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Beige Book, McGraw-Hill report fall in construction; PPI slips but some materials jump

Post Time:Oct 26,2009Classify:Industry NewsView:107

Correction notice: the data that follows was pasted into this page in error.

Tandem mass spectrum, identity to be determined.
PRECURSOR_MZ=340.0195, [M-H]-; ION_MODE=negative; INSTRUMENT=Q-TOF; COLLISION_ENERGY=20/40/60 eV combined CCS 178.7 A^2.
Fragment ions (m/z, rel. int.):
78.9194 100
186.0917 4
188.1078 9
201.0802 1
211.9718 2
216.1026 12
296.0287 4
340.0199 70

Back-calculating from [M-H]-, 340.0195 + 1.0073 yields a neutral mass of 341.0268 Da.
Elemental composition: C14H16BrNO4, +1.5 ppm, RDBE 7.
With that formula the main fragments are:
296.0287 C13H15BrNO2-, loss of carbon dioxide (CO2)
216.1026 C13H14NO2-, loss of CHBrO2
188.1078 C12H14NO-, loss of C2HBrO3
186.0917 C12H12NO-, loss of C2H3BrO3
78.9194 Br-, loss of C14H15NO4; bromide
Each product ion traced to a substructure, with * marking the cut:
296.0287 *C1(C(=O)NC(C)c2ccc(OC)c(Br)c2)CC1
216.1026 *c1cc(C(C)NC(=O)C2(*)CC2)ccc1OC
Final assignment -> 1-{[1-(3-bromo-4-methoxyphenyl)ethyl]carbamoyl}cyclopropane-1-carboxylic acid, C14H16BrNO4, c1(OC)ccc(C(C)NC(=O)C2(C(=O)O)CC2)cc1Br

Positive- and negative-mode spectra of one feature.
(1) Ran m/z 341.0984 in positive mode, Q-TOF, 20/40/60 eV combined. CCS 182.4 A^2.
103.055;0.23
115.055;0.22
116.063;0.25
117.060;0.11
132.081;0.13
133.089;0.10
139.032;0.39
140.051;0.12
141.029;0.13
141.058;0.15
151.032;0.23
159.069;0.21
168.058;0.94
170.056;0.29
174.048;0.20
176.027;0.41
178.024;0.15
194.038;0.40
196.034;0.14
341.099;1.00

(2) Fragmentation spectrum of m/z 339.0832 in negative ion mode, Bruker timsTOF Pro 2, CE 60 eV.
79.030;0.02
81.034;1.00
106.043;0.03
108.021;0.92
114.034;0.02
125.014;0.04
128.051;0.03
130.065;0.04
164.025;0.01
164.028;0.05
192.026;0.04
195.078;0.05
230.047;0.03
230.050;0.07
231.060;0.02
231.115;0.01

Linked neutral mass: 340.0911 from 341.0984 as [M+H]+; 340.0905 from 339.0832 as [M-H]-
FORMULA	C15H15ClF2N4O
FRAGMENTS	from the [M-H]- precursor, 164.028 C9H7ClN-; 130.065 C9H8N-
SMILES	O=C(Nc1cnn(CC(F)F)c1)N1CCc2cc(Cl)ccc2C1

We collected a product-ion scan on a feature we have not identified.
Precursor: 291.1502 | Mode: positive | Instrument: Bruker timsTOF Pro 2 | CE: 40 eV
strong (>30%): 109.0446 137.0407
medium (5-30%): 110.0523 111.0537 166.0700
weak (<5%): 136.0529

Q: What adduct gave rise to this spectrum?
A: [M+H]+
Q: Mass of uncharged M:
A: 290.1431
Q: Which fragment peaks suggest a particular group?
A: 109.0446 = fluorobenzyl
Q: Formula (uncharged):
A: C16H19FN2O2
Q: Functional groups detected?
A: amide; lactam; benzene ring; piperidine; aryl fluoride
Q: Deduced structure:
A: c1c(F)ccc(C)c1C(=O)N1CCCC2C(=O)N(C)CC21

“Reports from the 12 Federal Reserve Districts indicated either stabilization or modest improvements in many sectors since the last report, albeit often from depressed levels,” the Fed reported on Wednesday [Oct. 21] in the Beige Book (so named for the color of its cover), a summary of informal soundings of business conditions conducted in each district fromlate August to Oct. 12. “Leading the more positive sector reports among districts were residential real estate and manufacturing, both of which continued a pattern of improvement that emerged over the summer. ... Districts generally reported little or no increase to either price or wage pressures, but references to downward pressures were occasionally noted. While upward price pressures were generally subdued in most districts, materials prices increased in Cleveland (mainly for steel) and Kansas City. [Districts are named for their headquarters cities.] Residential construction activity remained weak in most districts. ... Commercial real estate continued to weaken across the 12 districts, although even this sector had scattered bright spots. Each district indicated that demand for private commercial real estate was weak, with New York, Philadelphia, Cleveland, Atlanta, Chicago, St. Louis, Kansas City, and San Francisco all characterizing activity as declining further since the last report. An inability to obtain credit was often cited as a problem for businesses thatwanted to purchase or build space. High vacancy rates were noted as a key concern especially for landlords who were not offering concessions. And, while industrial real estate in the Richmond District was generally weak, renewed interest by retailers to revisit postponed expansion plans was also noted. Finally, public nonresidential construction activity funded by federal stimulus projects was a source of strength in the Cleveland, Chicago, Minneapolis, and Dallas districts, but gains were often offset by state and local government cutbacks,” according to an Oct. 26 Data DIGest report.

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